Don’t hold onto unprofitable clients because they might one day become profitable!
So, you’ve crunched the numbers, you’ve made a list (and checked it twice), and you’ve identified a bottom tier of clients. These are the individuals or couples who don’t pay you enough each year to justify your time, effort or the liability associated with demonstrating ongoing suitability to a client.
They aren’t profitable today; they can’t become profitable, either because they won’t pay you more, or paying you more wouldn’t represent excellent value for money based on their personal circumstances. You need to fire these clients.
But you need to fire them in a way that doesn’t upset them. You need to fire them in a way that leaves them feeling good about themselves, and good about you. Welcome to something I like to call eloquent disengagement.
We came up with the term eloquent disengagement about a decade ago at my firm of Financial Planners.
Something we like to do there regularly is carry out profitability testing across the client bank. Because we’ve always got a finite about of capacity to work with clients, and one of the requirements of a successful business is to maintain and grow its profitability, on occasion we need to disengage with one group of clients so we can engage with another.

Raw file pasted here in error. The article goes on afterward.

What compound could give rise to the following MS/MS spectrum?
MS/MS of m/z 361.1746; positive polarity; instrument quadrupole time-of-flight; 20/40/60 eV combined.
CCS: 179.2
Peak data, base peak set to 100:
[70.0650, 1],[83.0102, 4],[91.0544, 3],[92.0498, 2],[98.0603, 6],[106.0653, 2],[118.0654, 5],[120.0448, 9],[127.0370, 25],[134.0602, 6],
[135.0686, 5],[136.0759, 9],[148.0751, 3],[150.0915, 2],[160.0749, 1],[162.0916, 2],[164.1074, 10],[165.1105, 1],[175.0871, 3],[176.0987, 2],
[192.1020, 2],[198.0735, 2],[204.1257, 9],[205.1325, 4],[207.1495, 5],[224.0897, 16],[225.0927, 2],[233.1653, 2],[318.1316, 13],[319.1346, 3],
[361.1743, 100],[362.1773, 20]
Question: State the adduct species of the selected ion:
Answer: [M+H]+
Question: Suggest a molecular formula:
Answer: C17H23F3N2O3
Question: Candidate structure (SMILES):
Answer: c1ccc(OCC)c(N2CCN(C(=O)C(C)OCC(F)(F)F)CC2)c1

Now I’m sorry if that sounds callous. But I would argue that not firing unprofitable clients so you can engage with more profitable ones is doing a massive disservice to the bulk of the clients you work with, as well as to your team and you. Unless you make the tough choices required to prosper as a business, you’re doing no favours to anyone.
So eloquent disengagement; the art of firing clients without upsetting them, and better still leaving them feeling good about the experience.
Sounds impossible, right? Here’s a simple framework for getting it right.
1 – Be open and honest. There’s no sense in making up a story to justify your decision. A bit like ripping off a band-aid, quick and painless is the goal here. Explain what you’re doing and why you’re doing it. Clients appreciate this candour. They get that you’re in business and businesses, along with the clients they serve, change.